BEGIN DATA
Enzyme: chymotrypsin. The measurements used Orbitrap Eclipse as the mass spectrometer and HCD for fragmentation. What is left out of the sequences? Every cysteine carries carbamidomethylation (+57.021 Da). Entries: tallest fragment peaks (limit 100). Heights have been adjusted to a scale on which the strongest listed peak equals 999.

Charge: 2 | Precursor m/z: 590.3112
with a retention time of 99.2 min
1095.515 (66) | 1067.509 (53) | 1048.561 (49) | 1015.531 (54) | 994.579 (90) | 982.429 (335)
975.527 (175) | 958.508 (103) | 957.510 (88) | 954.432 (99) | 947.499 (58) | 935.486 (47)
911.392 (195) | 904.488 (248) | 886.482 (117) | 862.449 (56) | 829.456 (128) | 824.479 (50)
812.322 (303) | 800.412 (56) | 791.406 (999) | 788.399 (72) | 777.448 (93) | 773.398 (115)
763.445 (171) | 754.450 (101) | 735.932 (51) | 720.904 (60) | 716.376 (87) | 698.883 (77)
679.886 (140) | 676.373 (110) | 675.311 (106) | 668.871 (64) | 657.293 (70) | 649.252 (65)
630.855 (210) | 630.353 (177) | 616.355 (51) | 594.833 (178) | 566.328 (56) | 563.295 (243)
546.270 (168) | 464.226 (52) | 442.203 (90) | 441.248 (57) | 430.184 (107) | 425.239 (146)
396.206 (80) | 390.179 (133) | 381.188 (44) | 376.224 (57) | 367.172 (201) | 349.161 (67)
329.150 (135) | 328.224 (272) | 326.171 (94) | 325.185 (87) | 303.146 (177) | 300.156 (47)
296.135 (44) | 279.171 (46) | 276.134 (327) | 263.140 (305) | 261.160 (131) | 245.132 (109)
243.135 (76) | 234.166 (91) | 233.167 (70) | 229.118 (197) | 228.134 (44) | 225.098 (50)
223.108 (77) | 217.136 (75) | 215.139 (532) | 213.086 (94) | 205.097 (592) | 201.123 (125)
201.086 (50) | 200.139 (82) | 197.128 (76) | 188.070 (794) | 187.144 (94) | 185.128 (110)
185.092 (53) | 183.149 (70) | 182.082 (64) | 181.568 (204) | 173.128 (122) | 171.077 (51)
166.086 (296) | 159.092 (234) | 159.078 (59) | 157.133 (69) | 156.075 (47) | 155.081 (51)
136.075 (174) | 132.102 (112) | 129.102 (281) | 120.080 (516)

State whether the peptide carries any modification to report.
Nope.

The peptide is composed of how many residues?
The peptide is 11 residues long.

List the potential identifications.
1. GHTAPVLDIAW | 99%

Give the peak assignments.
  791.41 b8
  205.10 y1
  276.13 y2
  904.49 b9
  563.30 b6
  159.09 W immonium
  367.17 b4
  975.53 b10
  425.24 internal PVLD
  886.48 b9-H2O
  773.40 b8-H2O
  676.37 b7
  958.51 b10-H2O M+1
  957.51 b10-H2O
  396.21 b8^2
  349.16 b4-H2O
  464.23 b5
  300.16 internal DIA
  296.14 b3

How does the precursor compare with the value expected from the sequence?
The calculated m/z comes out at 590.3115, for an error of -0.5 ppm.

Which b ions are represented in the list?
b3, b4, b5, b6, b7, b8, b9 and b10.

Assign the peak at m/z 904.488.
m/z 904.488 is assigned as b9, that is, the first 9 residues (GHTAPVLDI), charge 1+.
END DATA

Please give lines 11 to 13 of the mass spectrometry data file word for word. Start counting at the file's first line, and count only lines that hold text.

546.270 (168) | 464.226 (52) | 442.203 (90) | 441.248 (57) | 430.184 (107) | 425.239 (146)
396.206 (80) | 390.179 (133) | 381.188 (44) | 376.224 (57) | 367.172 (201) | 349.161 (67)
329.150 (135) | 328.224 (272) | 326.171 (94) | 325.185 (87) | 303.146 (177) | 300.156 (47)